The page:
The denizens of Bermondsey are not, you understand, quite ready for the new world. In this part of London, bomb sites remain, merrily sprouting buddleia and pink willow herb; men are men and women are women. Spud is horrified to discover that his daughter’s new boyfriend wears – wait for it – white plimsolls, though not quite so horrified as Danny is to find a stranger’s ­penis flapping exuberantly against his cheek when he goes up west to see Hair (needless to say, our Danny was in search of naked girls, not sweaty blokes). If you find this kind of thing funny and (I can hardly bear to write the words) “heart-warming”, then you have seven weeks of bliss ahead. Who knows? Perhaps the characters will go on to debate the virtues of the various flavours of Old English Spangles. But I can’t believe that many people will be so easily pleased. Those who are old enough to remember the Seventies will know that the best of the decade’s own comedy was ten times more sophisticated than this, and those who aren’t – those who have never had anything other than a duvet on their bed, and can locate a naked female or even a flapping male member with just one tap of their mobile – will simply watch something altogether more grown-up on Netflix.

Kascion Franklin (centre) on BBC1. Photo: BBC/RED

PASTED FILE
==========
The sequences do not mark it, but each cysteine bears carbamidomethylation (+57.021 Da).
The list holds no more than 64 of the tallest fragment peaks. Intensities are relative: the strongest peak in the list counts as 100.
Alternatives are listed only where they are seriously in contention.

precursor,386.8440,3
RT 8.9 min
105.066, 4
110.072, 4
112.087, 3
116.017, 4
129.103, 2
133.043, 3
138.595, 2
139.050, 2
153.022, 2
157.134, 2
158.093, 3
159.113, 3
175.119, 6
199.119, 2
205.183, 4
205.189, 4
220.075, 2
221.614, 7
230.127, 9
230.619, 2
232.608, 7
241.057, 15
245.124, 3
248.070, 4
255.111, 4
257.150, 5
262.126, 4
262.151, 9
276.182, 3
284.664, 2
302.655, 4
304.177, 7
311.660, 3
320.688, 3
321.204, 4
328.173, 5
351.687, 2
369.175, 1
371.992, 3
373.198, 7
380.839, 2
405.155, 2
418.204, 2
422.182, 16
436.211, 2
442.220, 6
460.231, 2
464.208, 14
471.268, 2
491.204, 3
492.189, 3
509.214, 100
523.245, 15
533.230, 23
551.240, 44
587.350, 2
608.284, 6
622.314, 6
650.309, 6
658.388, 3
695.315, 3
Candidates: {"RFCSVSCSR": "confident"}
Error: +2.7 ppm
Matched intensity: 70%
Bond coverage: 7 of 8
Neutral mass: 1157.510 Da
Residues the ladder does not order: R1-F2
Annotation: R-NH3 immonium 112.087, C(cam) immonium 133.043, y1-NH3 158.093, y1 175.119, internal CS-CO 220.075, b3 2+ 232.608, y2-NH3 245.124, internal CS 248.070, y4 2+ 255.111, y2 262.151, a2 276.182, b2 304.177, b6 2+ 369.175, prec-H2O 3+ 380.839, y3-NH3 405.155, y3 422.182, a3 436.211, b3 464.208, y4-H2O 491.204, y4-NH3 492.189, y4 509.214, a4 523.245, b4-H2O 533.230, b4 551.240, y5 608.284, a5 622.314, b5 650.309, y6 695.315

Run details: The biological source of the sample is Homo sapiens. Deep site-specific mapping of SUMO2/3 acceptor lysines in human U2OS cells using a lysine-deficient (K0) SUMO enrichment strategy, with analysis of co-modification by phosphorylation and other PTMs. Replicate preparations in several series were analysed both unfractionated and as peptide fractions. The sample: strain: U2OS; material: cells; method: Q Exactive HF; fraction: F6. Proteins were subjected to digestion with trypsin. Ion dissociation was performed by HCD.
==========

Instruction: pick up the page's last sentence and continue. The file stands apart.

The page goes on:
Unfathomable BBC scheduling (is it having some kind of John Whittingdale-induced nervous breakdown?) treated us to two doses of 1974 as the summer limped to an end. The second loving spoonful came in the form of Danny and the Human Zoo (31 August, BBC1, 9pm), an almost-biopic drama in which Lenny Henry told the story of his painful start in comedy.

My TV critic colleagues have all been most respectful but, lovely as Kascion Franklin’s performance in the lead role was, I couldn’t altogether get with the show. Unlike Baker, Henry certainly wiped the Vaseline from the lens: his version of the Seventies was clear-eyed, particularly in the matter of racism. But his tendency as a writer is to tell rather than show, which becomes wearying, and the narrative he offered us – success on the New Faces talent show, followed by the self-loathing that came of joining the Black and White Minstrels – wasn’t exactly unfamiliar. An unscrupulous manager with bad hair; parents who think their son should get a “proper” job but are secretly oh-so-proud; Mud’s “Tiger Feet” and Alice Cooper’s “School’s Out” on the soundtrack: such TV clichés really should be illegal by now.

Rachel Cooke trained as a reporter on The Sunday Times. She is now a writer at The Observer. In the 2006 British Press Awards, she was named Interviewer of the Year.

This article first appeared in the 03 September 2015 issue of the New Statesman, Pope of the masses